Bringing Out the Baby

The premiere of Baby Jane puts local talent in the spotlight

You're going out there a nobody, but you're coming back a star -- or at least a scale actor.

Seven talented locals have roles in Theatre Under the Stars' What Ever Happened to Baby Jane?, a premiere of the big Broadway-style musical based on the Bette Davis/Joan Crawford psycho-horror flick.

"It's definitely a black comedy," says TUTS founder and head honcho Frank Young. "But it's also a huge musical with '50s-style songs." Featuring two-time Tony Award nominee Millicent Martin (Mrs. Moon on Frasier) as former vaudeville star Jane, and Leslie Denniston as MGM musical has-been Blanche, the production chronicles the sad life of these sisters with a sinister twist. It also showcases local actors like Joanne Bonasso as a younger Baby Jane, and Francie Mendenhall in a dual role.

Whatever happens, see this show.
Whatever happens, see this show.

Details

Runs 8 p.m. Tuesdays through Fridays; 2 p.m. and 8 p.m. Saturdays; and 2 p.m. and 7:30 p.m. Sundays through October 27. $25 to $68. For more information, call 713-558-TUTS or visit www.tuts.com.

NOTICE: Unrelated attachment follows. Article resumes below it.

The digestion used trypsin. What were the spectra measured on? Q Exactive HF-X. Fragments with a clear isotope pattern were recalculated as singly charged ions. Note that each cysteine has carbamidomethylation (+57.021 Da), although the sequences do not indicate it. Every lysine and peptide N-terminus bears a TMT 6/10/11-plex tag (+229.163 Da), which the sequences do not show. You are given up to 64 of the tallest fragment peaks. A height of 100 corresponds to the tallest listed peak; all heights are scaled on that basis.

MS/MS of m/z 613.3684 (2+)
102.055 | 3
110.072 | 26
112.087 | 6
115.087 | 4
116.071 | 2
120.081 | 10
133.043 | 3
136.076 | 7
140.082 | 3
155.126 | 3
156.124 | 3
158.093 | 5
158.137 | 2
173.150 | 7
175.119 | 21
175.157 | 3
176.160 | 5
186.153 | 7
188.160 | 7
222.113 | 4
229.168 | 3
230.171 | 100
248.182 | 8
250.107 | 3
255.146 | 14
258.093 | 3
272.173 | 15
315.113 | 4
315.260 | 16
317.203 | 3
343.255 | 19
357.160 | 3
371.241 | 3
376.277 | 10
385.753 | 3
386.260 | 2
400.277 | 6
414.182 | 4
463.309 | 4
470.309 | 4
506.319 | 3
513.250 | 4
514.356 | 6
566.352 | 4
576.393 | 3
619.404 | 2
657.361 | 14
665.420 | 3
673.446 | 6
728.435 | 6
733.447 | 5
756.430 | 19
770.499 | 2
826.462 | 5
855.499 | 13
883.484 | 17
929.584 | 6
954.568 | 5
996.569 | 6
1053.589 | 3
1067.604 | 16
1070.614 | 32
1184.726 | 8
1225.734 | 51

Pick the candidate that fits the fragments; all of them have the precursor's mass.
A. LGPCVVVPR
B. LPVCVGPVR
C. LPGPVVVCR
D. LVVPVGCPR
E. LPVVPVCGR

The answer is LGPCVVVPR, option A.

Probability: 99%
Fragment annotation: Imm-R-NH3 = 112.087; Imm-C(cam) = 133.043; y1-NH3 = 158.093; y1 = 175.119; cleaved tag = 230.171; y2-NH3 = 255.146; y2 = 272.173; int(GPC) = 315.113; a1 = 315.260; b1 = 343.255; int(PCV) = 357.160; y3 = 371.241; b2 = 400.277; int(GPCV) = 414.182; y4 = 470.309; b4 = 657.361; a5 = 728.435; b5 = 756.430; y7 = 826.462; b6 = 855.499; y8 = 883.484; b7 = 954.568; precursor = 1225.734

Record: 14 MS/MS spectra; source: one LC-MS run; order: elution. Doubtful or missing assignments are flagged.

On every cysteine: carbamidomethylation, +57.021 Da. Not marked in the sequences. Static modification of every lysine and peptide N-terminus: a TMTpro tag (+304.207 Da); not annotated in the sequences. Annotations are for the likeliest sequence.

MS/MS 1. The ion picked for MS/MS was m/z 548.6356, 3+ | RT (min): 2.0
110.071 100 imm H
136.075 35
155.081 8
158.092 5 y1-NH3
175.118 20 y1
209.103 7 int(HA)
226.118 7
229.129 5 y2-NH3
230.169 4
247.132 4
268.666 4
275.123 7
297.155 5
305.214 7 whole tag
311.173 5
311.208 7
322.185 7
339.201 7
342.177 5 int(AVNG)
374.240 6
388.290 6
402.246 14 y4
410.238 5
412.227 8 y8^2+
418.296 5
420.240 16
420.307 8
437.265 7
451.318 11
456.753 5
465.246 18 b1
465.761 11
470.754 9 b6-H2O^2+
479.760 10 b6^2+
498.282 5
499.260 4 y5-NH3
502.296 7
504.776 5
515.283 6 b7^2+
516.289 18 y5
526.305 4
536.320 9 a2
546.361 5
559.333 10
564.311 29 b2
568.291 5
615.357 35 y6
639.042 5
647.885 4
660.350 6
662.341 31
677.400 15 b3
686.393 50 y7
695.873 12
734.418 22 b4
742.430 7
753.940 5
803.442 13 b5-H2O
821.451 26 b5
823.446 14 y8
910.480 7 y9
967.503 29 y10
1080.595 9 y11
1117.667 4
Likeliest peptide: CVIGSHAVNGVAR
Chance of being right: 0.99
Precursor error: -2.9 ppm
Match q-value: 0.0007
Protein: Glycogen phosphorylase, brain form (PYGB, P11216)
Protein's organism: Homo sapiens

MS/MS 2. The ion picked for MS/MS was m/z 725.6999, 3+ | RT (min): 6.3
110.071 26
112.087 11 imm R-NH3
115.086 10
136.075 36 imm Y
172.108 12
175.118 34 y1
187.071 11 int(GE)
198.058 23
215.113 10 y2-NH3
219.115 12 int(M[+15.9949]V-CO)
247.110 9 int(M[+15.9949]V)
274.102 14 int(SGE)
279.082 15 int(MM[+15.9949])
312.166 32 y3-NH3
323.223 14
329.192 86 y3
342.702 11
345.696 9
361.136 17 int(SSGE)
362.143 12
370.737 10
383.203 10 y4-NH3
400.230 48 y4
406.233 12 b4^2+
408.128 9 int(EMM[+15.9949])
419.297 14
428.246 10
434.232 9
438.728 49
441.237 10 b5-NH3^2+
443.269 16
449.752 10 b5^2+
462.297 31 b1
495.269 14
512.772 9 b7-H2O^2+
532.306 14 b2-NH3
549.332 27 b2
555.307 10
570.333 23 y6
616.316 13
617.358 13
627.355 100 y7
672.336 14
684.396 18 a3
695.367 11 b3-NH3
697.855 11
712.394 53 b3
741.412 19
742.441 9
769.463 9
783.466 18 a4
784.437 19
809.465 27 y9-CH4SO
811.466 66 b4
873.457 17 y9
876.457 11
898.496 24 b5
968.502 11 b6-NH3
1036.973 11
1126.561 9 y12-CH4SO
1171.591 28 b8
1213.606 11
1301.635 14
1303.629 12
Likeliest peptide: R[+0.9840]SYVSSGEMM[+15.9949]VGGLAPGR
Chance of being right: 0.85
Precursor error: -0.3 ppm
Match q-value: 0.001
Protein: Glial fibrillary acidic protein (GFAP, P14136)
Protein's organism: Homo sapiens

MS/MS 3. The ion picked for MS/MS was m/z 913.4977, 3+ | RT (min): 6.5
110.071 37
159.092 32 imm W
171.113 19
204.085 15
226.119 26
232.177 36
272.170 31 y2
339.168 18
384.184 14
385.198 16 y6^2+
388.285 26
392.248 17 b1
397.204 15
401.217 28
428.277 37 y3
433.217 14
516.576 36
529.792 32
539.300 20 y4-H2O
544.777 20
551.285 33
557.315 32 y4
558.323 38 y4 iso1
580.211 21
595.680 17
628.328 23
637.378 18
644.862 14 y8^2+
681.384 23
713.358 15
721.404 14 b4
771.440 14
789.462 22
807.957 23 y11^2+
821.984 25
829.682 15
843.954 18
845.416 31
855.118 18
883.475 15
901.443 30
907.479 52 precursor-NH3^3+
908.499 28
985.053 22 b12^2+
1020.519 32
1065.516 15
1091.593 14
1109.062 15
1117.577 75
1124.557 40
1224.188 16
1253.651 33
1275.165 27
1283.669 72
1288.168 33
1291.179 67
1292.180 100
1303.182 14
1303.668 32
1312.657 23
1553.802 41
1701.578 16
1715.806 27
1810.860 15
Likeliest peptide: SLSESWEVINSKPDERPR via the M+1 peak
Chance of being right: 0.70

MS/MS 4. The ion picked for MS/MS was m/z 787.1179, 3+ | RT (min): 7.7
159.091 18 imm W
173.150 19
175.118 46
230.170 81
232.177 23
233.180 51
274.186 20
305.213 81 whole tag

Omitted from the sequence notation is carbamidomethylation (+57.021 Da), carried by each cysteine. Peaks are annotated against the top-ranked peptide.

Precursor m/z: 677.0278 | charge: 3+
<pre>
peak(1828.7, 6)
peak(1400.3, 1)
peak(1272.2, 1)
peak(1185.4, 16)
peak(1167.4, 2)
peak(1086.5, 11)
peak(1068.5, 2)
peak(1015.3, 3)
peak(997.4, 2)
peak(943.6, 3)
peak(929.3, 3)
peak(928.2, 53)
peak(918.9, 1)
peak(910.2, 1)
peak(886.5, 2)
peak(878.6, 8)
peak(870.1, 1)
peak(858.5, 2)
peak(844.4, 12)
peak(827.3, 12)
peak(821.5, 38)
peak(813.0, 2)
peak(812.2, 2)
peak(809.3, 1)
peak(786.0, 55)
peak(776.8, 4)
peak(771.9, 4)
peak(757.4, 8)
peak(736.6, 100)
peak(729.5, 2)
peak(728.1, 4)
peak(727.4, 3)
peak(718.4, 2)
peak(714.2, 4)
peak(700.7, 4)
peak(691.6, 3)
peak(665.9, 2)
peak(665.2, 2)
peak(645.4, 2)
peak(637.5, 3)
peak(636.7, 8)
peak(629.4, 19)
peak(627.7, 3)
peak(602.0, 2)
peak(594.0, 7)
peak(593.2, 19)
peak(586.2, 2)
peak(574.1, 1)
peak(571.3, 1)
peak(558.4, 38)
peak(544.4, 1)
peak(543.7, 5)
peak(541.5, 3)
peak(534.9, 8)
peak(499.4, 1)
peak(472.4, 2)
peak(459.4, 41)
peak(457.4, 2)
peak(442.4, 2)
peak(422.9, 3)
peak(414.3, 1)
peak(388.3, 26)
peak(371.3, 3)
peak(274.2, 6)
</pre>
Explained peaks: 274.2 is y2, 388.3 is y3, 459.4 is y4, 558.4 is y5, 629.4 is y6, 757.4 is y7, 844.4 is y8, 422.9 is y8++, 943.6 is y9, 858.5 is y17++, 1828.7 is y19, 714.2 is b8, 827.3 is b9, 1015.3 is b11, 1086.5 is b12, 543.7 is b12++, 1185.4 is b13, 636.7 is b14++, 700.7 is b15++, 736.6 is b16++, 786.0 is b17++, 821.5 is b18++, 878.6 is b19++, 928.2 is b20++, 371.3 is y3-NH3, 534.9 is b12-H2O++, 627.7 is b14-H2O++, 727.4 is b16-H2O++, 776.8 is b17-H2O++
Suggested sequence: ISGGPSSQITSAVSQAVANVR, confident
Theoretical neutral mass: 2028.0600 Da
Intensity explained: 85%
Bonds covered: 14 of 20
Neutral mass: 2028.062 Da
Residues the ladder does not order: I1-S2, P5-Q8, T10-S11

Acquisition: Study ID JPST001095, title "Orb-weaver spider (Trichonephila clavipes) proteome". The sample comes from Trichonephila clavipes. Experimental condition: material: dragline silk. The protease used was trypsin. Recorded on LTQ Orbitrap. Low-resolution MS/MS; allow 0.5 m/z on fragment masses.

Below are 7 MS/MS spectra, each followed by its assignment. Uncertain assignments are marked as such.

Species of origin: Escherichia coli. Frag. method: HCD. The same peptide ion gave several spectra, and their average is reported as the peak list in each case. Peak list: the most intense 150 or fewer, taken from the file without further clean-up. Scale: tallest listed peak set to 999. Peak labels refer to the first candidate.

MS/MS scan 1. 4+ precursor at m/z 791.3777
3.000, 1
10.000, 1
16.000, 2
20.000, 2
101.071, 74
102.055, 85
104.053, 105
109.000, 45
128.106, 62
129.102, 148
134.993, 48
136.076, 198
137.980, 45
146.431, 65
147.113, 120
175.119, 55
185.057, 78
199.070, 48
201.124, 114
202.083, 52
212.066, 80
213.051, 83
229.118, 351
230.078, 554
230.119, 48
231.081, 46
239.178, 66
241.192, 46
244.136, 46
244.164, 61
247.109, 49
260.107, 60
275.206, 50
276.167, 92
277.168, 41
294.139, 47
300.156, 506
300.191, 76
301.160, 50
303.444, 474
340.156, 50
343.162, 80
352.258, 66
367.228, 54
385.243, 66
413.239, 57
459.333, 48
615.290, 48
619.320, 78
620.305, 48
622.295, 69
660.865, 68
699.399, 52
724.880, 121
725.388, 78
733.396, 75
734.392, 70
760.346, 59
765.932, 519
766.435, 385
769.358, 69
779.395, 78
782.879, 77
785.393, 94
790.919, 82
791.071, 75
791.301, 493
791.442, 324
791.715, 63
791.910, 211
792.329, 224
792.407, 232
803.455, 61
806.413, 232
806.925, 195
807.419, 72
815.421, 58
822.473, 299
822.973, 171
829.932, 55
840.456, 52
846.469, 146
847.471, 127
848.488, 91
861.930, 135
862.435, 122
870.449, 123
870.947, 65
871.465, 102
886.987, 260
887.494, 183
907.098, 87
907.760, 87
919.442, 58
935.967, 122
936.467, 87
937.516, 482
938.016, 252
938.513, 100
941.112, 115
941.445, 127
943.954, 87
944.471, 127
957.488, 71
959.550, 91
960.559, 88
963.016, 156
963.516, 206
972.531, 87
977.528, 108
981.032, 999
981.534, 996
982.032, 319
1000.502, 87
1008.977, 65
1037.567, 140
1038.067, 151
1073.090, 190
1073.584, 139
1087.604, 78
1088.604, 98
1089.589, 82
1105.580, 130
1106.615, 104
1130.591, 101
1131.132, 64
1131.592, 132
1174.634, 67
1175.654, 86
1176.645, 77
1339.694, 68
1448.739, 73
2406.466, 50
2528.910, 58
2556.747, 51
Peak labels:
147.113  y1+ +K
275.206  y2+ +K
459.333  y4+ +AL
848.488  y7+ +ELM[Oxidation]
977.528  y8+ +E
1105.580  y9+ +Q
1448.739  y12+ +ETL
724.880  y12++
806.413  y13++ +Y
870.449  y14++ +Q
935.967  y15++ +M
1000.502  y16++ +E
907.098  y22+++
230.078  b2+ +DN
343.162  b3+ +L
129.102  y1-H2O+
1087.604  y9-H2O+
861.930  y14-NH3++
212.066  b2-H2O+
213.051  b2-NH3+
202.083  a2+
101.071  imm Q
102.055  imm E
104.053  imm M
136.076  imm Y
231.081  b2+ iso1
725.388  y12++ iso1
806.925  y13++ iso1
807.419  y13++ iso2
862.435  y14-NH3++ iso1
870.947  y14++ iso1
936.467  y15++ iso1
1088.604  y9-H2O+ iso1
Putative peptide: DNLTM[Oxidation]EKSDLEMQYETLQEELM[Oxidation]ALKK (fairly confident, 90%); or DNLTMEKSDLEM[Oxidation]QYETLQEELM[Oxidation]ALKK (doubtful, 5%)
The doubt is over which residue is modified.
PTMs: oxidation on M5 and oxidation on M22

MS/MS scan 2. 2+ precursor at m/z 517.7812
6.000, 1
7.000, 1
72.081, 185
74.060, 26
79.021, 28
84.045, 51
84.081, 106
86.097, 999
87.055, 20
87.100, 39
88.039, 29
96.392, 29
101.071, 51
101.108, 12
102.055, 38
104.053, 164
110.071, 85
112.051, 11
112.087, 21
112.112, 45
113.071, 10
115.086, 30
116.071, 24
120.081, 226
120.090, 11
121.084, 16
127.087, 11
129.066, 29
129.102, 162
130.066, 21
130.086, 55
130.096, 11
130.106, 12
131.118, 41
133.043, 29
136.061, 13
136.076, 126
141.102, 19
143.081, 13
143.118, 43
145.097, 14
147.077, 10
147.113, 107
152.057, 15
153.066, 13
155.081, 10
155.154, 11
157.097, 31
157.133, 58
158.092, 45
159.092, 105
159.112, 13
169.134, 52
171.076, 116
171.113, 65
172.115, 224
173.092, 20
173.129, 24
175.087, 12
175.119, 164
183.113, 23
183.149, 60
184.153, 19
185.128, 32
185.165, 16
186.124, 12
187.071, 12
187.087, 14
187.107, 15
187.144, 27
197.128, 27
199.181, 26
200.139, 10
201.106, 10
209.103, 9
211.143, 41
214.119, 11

Hobby Center for the Performing Arts, 800 Bagby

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"It is the most fantastic feeling in the world to be in this production," says Mendenhall, who portrays a vaudeville memory in a sepia costume in Act I and a Hollywood gossip columnist in Act II. The talented Jerome Sirlin's digital projections interweave the action between the aging sisters' home and their past glory days (where most of the big musical numbers transpire).

Mendenhall has a long history in theater. A Houston native, she's worked on stage and the small screen, most infamously as one of Dean Martin's Golddiggers on his TV show. As for the role of Hollywood muckraker Bonnie Dunbar, Mendenhall is dedicating her performance to longtime friend Maxine Mesinger. "Although Miss Moonlight was much nicer than Bonnie," she says. "Bonnie is more of a Louella Parsons figure."

Baby Jane is directed by David Taylor with lyrics by Hal Hackady and music by Lee Pockriss (Catch a Falling Star and Johnny Angel). Young is counting on this production to follow in Jekyll & Hyde's footsteps by heading to the Great White Way -- hopefully in time for next year's Tonys.

 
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